The origins and traditions of the holiday, plus the best Day of the Dead celebrations from the U.S. to Mexico!
Have you heard of Day of the Dead? If so, you may be asking yourself a few questions about this famous holiday, like when is Day of the Dead celebrated? What countries celebrate Day of the Dead? And how?
In Spanish, it’s called Día de los Muertos, and it’s a big holiday in Mexico, where people gather to honor their deceased relatives with Day of the Dead food, festivities, and plenty of marigolds–the traditional Day of the Dead flowers!
Movies like Coco and the Book of Life show the beauty of Day of the Dead for kids, but do you know the deeper meaning behind the skeleton costumes and decorations? Here’s a breakdown of traditions, origins, and the best locations to experience this spectacle that’s actually a celebration of life!
Honoring the ancestors
Celebrated throughout Mexico from October 31 to November 1, Día de los Muertos is a blend of culture and rituals from the Americas and Europe. Its roots go back to the Aztec civilization, so you could say that it “started” 3,000 years ago in ancient Mexico!
The Aztecs believed that the dead would have to make a difficult journey through the afterlife to reach their final resting place, so some of their rituals involved leaving out food to help them along the way. This ancient belief is now a part of Día De Los Muertos celebrations today.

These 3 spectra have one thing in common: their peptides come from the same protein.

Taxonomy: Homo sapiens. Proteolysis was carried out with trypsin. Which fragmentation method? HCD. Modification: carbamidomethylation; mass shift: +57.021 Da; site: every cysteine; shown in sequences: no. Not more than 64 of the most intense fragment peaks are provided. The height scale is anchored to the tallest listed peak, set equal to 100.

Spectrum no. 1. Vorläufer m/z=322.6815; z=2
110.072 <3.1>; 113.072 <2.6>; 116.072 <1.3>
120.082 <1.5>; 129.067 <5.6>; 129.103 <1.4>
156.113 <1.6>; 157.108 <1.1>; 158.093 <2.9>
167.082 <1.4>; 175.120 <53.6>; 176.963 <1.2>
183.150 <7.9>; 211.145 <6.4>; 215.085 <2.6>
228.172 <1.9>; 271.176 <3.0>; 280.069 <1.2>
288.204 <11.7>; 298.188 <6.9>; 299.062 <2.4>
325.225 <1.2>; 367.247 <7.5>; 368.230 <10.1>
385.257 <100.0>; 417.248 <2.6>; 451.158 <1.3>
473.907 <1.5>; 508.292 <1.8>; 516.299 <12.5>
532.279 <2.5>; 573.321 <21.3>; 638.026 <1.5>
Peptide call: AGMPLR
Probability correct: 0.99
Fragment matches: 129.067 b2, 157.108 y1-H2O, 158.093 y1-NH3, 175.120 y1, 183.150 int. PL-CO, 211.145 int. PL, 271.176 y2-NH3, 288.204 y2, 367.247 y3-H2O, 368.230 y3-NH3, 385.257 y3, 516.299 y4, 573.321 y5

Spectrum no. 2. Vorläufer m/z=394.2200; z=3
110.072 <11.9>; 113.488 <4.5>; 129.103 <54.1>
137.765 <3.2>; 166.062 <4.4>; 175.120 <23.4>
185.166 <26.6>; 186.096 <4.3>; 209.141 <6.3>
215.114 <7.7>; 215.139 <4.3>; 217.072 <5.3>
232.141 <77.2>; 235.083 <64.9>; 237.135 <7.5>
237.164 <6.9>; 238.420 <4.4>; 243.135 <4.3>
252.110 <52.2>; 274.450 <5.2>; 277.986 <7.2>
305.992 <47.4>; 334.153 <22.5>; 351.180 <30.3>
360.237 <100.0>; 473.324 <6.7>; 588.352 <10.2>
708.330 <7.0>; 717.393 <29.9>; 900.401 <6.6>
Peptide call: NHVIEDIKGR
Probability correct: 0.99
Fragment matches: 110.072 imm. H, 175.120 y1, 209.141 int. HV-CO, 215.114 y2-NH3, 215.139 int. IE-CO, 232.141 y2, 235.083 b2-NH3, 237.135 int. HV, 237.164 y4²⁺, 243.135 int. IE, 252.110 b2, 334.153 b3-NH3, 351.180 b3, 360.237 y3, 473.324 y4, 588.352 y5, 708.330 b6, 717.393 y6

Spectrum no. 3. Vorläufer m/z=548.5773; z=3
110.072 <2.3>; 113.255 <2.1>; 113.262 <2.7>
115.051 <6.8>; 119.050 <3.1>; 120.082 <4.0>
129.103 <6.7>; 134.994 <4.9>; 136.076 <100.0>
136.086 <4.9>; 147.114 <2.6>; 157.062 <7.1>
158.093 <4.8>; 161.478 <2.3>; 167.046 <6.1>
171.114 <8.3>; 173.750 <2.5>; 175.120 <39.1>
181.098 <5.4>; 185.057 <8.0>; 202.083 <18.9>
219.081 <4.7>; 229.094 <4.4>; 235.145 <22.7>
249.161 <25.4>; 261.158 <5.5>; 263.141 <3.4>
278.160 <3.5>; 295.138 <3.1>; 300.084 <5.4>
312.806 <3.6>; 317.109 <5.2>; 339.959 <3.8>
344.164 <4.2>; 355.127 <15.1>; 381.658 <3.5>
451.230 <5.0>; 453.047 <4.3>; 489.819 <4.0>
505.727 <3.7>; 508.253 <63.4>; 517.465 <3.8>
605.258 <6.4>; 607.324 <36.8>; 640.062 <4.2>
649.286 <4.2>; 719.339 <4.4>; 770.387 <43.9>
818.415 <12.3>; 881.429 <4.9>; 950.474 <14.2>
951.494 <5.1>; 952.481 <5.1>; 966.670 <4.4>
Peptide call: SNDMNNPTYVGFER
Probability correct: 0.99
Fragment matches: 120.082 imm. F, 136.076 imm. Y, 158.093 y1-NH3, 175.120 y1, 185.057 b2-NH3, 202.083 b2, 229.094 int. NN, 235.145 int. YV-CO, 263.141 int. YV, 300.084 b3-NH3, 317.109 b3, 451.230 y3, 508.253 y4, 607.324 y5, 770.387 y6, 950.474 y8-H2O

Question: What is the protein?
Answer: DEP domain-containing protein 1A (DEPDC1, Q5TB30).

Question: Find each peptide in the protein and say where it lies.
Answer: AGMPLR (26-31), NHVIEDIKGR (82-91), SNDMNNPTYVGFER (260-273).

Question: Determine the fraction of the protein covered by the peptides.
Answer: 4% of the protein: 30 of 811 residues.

The holiday is also influenced by European-Spanish customs. In Spain, All Souls Day was celebrated by putting candles and flowers on family members’ graves, and that same tradition made its way to Mexico.
During Día de los Muertos, it’s believed that the spirits of dead relatives are able to travel back to earth and reunite with their families for 24 hours. So, Mexicans decorate streets, homes, and graveyards to “guide” these souls back to earth. Today, the tradition of honoring deceased ancestors and friends remains at the heart of the holiday.
How it’s celebrated
The ornately painted faces and sugar skulls, or “calaveras”, help remind people of their loved ones and that death is a natural part of life. But there’s more to the celebrations!
For one, offerings to the dead are placed on altars called “ofrendas,” where you’ll see candles, colorful flags, and pictures of the dead. There’s even a special, sweet “bread of the dead” (pan de muerto), which is often decorated with icing to resemble bones.
The favorite foods and drinks of those that have passed are also included. Meanwhile, the living feast on tamales, candied pumpkins, and hot chocolate!
Another tradition is writing poems about the dead… but not sad or sappy ones! It’s tradition to memorialize the good things, but also lightly mock the person with comedy and absurdity to help keep things light.
Contrary to popular depictions, parades haven’t traditionally been part of this holiday as it’s so family-focused. The ofrendas and shared meals, poems, and stories often take place at home, though parades and street celebrations have popped up in recent years.
Where to experience it
If you’d like to experience it yourself, set sail for Puerto Vallarta from Long Beach, California to see the decorative shrines that line the boardwalk and town square, and mariachi bands and face painting contests that let everyone in on the fun.
Outside of Mexico, American cities with large Mexican populations are where you’ll catch some Día de los Muertos celebrations. In Los Angeles, the Hollywood Forever cemetery is a fitting host for one of the largest celebrations outside of Mexico. And in San Antonio, Texas, the famous river walk transforms into a Día de los Muertos ground with decorated barges along the water.